MANILA, PHILIPPINES — Jailed Philippine human rights activist Leila de Lima was denied bail Wednesday on the remaining drug trafficking charge filed against her during former president Rodrigo Duterte’s administration, her lawyer said.
De Lima, one of the most outspoken local critics of Duterte and his deadly drug war, has been detained for more than six years on charges she insists were fabricated to silence her.
“Sad to inform you that the Court denied Sen. Leila’s bail application,” her lawyer Filibon Tacardon said in a message to journalists, adding he was “in shock” at the decision.
The ruling followed another court’s verdict on May 12 that acquitted the former senator and justice minister of a separate drug trafficking charge.
The 63-year-old is accused of taking money from inmates inside the country’s largest prison in exchange for allowing them to sell drugs while justice minister from 2010 to 2015 under then-leader Benigno Aquino.
She initially faced three charges. Two have been dismissed as the prosecution’s case falls apart, with multiple witnesses dying or recanting their testimonies.
De Lima, a mother of two, faces life in prison if she is convicted on the remaining charge.
In denying the bail application, Judge Romeo Buenaventura said the evidence against de Lima and her co-accused was “strong”.
He said “there is a great probability that the crime charged has been committed”, according to a copy of the ruling shared with reporters.
Human Rights Watch senior researcher Carlos Conde said the decision “flies in the face of her previous court acquittal in two cases, which clearly showed the political nature of her persecution”.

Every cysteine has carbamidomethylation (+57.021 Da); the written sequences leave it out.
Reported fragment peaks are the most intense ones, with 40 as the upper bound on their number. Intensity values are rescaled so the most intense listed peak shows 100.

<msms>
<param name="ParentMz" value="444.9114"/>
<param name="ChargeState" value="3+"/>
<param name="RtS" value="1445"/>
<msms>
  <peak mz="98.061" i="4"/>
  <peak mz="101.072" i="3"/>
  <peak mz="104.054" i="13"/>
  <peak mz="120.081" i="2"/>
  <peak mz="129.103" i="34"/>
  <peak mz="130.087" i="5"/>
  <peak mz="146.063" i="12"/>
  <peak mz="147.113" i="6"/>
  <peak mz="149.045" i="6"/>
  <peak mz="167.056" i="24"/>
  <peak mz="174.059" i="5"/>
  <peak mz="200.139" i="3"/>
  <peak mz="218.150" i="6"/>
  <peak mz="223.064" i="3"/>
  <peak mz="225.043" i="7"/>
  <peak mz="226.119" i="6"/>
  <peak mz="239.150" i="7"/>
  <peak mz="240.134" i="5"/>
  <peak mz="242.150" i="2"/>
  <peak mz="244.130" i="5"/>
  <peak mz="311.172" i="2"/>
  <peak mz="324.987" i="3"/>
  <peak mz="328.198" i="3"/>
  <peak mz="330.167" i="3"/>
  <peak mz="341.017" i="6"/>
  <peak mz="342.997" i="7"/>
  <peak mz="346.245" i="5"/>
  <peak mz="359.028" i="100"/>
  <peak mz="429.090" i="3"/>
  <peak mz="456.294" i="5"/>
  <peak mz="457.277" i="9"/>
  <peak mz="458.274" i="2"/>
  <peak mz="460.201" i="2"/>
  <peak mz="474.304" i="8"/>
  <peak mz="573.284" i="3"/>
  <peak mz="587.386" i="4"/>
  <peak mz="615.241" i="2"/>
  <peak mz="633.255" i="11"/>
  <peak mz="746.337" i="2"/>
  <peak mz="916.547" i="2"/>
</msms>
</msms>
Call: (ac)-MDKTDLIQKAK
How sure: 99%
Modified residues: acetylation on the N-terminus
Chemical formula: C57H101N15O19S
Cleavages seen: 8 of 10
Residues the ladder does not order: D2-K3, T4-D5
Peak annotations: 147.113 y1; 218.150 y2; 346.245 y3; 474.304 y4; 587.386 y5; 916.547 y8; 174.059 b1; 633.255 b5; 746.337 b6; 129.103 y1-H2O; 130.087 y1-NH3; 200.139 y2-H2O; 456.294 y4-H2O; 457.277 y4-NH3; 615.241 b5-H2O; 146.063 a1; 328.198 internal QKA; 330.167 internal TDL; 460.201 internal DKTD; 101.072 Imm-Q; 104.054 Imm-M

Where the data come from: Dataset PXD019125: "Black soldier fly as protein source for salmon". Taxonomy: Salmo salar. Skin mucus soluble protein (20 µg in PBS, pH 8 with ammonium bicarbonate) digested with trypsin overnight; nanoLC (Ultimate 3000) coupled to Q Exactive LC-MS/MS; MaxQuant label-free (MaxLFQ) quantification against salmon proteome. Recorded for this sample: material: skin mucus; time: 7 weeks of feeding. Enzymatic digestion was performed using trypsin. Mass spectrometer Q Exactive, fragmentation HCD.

Health issues ‘not life threatening’
Since President Ferdinand Marcos came into office last June there have been renewed calls from human rights groups, foreign diplomats and politicians for de Lima’s release.
While in jail she suffered various health problems, including a pelvic organ prolapse that required surgery.
In October 2022, she was briefly taken hostage during an attempted breakout by three detained militants.
But Judge Buenaventura said de Lima’s age and health were “not compelling” grounds for bail.
“The accused herself admitted that though she is already a senior citizen and has several health issues, she is not suffering from any serious or life-threatening health condition,” he said.
Before her arrest on February 24, 2017, de Lima had spent a decade investigating “death squad” killings allegedly orchestrated by Duterte during his time as Davao City mayor and in the early days of his presidency.
She conducted the probes while serving as the nation’s human rights commissioner, and then from 2010 to 2015 as justice minister in the Aquino administration that preceded Duterte’s rule.
After winning a Senate seat in the 2016 elections that also swept populist Duterte to power, de Lima became one of the few opposition voices.
Duterte then accused her of running a drug trafficking ring with criminals when she was justice secretary, forcing her from the Senate and into a jail cell.
De Lima lost her bid for re-election in May 2022 after campaigning from behind bars. Duterte, who was constitutionally barred from seeking a second term as president, stepped down the following month.
Throughout the proceedings, de Lima has insisted the charges against her had been trumped up in retaliation for going after Duterte and his drug war that killed thousands of people.